Enter the home battery. Though the upfront costs are high for the homeowner, there are multiple economic benefits that may be had by both the owner and the utility. As mentioned above, it enables lower energy costs for the homeowner, and for the utility, a home battery can directly mitigate the challenges posed by intermittent residential solar generation and PEV charging at the distribution and generation level. Even more than that, it provides an opportunity for energy aggregators and utilities to incorporate homeowners into lucrative grid-service markets in a manner that is more reliable and consistent than PEV integration into these same services. Though reservations have been significant early on, the $3,000–$3,500 price point will be a hard sell to individuals in the mass market; it’s unlikely home batteries will exhibit similar gains to PEV and residential solar market growth without some financial incentives from utilities and/or governments, both of which stand to benefit from this technology.


Solving the EV Charging Puzzle

— May 11, 2015

When Tesla, Nissan, and General Motors (GM) introduced plug-in electric vehicles (PEVs) to the mass market, arguments against PEVs mainly cited weaknesses with vehicle cost, range, and limited publicly available electric vehicle supply equipment (EVSE). The first two weaknesses are difficult to solve, but their solutions are fairly straightforward: battery cost cuts through economies of scale and range increases through the development of better batteries. However, solving the third weakness is more nuanced. For instance, it’s been assumed that simply increasing public charging infrastructure will increase the adoption of PEVs, which has led to multiple government- and utility-funded initiatives on public infrastructure build-outs.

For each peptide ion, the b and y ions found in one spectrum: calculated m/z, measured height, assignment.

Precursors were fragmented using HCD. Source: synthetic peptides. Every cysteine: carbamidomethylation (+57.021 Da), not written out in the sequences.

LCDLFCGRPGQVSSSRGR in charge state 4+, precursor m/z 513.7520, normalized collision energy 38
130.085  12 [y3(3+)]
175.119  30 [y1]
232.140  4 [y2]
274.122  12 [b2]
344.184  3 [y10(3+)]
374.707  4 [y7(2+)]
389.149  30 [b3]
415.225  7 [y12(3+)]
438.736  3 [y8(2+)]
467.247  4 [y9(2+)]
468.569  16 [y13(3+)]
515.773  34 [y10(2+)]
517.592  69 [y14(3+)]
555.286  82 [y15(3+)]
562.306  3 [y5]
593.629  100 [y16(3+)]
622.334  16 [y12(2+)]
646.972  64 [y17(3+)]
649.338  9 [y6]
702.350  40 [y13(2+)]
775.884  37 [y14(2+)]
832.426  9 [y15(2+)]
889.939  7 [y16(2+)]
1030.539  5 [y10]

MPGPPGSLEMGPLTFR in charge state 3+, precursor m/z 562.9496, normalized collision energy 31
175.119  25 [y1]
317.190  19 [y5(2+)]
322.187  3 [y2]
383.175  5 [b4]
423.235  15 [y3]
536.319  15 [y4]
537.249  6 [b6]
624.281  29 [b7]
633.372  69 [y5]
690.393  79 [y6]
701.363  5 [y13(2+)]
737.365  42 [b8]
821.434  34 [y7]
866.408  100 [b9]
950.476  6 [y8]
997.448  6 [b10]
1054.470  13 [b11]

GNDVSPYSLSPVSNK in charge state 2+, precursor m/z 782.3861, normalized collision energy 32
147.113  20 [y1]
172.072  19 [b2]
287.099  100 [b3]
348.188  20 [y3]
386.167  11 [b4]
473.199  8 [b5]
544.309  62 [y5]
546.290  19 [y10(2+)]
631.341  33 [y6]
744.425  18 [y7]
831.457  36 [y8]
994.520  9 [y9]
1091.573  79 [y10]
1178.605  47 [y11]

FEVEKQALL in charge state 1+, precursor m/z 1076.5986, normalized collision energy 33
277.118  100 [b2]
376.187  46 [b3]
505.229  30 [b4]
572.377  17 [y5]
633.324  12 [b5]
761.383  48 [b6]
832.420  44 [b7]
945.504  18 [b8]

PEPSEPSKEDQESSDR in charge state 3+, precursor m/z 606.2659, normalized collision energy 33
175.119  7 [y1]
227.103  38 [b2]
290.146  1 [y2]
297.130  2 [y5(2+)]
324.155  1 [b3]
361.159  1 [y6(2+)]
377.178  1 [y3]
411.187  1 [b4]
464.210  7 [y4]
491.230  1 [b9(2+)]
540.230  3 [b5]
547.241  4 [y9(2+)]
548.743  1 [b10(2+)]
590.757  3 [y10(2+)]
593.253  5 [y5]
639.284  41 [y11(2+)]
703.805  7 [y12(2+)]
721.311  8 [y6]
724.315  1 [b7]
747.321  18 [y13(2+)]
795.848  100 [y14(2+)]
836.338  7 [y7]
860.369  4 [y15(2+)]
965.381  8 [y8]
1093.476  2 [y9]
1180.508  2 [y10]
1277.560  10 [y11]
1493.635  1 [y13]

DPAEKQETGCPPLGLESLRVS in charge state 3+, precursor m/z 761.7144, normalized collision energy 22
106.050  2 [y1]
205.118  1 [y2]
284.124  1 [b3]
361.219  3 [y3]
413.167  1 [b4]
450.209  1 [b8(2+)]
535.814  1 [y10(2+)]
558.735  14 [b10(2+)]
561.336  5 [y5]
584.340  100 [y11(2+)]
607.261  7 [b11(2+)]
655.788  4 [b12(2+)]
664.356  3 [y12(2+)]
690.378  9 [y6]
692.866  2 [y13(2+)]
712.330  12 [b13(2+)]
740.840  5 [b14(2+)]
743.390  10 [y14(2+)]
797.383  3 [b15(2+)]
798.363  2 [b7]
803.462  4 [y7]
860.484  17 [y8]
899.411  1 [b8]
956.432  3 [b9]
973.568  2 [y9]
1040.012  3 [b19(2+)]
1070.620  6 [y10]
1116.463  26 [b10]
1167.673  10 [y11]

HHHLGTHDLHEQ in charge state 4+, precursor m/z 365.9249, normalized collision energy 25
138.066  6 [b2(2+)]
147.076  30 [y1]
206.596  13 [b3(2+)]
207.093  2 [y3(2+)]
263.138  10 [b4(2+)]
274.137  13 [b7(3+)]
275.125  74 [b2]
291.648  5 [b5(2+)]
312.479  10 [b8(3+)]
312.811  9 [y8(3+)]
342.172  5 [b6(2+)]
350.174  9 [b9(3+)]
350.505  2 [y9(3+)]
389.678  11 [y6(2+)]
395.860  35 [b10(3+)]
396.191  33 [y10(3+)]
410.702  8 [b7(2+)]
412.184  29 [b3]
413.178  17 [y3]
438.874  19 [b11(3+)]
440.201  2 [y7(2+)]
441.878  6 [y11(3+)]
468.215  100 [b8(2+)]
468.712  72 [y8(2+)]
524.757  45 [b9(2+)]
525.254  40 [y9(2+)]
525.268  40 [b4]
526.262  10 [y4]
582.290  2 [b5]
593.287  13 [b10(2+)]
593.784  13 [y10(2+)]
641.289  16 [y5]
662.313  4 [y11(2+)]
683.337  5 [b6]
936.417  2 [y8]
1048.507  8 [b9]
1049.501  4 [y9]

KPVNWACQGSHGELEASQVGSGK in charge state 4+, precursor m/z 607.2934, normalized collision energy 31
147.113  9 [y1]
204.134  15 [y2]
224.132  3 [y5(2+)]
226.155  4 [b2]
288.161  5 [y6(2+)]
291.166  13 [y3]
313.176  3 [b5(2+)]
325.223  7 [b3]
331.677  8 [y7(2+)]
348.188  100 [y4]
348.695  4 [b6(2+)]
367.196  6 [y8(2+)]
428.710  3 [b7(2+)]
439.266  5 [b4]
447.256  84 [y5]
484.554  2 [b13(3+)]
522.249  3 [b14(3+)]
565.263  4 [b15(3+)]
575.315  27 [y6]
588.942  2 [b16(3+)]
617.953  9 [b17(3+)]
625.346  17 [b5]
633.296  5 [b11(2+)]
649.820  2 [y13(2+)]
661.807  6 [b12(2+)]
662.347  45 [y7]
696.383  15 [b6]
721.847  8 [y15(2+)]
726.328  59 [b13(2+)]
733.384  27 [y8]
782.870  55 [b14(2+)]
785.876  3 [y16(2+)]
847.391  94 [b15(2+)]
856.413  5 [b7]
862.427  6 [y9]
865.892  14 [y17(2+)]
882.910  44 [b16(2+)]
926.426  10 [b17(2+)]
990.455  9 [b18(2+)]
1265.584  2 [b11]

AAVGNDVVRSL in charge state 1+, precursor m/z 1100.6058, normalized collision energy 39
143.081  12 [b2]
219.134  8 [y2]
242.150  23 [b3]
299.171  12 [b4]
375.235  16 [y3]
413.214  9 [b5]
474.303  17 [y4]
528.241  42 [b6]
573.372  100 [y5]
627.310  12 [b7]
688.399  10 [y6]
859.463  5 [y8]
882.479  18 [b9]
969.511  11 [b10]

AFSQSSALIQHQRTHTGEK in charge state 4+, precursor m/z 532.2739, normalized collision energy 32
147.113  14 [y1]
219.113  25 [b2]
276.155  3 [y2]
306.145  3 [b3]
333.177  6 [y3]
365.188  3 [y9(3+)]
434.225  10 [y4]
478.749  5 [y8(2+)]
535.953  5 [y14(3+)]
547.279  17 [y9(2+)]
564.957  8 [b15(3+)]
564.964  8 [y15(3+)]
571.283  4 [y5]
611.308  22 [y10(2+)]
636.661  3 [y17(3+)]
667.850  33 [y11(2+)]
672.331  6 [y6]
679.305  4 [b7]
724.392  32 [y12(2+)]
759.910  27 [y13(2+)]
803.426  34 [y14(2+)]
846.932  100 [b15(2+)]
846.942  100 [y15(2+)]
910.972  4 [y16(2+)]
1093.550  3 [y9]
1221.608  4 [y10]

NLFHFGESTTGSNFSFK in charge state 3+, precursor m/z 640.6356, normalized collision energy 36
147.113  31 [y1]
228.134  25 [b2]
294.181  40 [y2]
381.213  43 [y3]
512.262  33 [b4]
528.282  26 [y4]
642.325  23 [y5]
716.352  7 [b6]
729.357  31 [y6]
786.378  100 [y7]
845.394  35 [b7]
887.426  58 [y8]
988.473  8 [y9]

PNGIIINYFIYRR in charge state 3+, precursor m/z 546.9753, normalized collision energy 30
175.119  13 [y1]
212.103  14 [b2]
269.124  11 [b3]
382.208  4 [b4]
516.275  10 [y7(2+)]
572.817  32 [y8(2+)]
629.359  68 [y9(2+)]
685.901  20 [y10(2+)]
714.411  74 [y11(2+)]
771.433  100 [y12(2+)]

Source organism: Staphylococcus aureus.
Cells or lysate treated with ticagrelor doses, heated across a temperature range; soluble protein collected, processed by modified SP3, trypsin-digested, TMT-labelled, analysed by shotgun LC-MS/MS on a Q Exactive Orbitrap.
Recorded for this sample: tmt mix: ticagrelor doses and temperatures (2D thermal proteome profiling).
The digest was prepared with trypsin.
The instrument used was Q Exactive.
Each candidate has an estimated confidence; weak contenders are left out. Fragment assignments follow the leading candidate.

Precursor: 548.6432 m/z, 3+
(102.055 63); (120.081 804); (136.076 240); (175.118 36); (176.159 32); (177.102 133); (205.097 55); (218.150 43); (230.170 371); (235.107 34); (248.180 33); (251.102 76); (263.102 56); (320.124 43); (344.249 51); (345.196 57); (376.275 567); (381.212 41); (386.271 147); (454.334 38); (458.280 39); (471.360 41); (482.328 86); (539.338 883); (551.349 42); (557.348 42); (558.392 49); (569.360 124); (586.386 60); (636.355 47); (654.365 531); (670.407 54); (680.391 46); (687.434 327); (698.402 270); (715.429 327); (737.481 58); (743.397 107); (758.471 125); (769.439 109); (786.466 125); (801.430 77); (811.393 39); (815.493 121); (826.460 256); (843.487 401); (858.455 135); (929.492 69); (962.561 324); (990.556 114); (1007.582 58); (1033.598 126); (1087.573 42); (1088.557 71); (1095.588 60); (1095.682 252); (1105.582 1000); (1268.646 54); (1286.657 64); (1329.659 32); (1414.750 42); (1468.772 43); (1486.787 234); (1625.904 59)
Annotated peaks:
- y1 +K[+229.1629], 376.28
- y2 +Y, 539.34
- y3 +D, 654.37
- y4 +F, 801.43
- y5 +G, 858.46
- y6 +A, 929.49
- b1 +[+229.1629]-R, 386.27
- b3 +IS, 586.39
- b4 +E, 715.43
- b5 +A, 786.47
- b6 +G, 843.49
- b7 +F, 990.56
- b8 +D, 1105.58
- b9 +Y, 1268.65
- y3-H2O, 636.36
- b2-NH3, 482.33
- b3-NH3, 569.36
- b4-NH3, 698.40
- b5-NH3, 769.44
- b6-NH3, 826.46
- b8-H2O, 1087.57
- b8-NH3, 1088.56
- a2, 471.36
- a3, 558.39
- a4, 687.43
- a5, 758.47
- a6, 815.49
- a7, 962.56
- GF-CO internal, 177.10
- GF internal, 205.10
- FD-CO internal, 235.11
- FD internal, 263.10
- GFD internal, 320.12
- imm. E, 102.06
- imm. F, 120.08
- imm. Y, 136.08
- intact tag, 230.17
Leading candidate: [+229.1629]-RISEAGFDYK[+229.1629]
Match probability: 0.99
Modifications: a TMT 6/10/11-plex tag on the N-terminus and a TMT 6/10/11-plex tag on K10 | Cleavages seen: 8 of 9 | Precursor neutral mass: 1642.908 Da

A Contradiction

Though it’s arguable that the public charge point build-out on behalf of the EV Project has been integral to PEV sales growth (most likely as passive marketing), data from these and other early infrastructure projects has suggested that PEV owners overwhelmingly charge at home rather than at the public points. This fact questions the practicality of these initial public infrastructure investments. Yet, data analyzed from a survey discussed in Navigant Research’s Electric Vehicle Geographic Forecasts report suggests that a lack of charging infrastructure still seems to be the biggest drawback to PEV ownership, as illustrated in the chart below.

Primary Drawback to PEV Ownership, United States: 2015              

(Source: Navigant Research)

What this contradiction appears to indicate is that yes, there is a need and likely a business case for public EVSE, but it needs to be in the right place. The trouble is that building owners are unlikely to invest in EVSE unless they see a need from residents, employees, or customers. And these groups are unlikely to ask for these services unless they have a PEV, which is unlikely if they don’t have places to plug in the PEV. What this all means is that the EVSE industry has to continue to find the right places for both the PEV owner and the building owner—or run the risk of placing infrastructure where it’s unnecessary.